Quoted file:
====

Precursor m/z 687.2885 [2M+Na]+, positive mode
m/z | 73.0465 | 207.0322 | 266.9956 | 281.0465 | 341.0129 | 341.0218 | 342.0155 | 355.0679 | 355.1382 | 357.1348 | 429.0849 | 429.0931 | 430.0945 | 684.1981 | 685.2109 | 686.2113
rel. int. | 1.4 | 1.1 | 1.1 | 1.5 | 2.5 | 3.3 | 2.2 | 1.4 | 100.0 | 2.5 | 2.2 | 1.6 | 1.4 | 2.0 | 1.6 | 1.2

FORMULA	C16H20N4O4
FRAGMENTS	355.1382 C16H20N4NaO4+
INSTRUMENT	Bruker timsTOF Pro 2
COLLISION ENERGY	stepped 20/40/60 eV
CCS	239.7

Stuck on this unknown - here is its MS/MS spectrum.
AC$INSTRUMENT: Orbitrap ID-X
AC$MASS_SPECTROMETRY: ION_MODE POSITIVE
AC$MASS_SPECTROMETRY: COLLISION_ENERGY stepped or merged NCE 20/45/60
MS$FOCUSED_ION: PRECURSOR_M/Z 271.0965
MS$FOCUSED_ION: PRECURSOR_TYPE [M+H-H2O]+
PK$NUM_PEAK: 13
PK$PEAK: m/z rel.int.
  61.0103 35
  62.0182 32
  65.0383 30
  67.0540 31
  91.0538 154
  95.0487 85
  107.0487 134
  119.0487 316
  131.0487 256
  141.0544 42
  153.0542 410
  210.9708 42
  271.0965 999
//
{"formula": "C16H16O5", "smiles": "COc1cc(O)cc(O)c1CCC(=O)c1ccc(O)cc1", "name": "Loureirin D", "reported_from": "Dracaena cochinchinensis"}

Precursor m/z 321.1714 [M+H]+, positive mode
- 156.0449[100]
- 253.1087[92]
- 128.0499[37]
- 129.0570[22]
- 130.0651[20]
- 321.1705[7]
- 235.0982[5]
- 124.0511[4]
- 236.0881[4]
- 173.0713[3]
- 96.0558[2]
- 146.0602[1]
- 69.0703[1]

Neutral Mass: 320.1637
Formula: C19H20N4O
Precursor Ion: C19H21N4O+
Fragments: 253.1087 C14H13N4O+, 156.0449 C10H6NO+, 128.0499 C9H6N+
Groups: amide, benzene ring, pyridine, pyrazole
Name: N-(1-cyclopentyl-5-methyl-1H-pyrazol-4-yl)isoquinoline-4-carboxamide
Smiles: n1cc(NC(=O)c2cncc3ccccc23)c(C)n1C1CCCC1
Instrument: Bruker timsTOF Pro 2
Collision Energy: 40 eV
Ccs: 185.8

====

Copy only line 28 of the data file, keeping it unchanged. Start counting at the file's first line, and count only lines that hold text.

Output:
  210.9708 42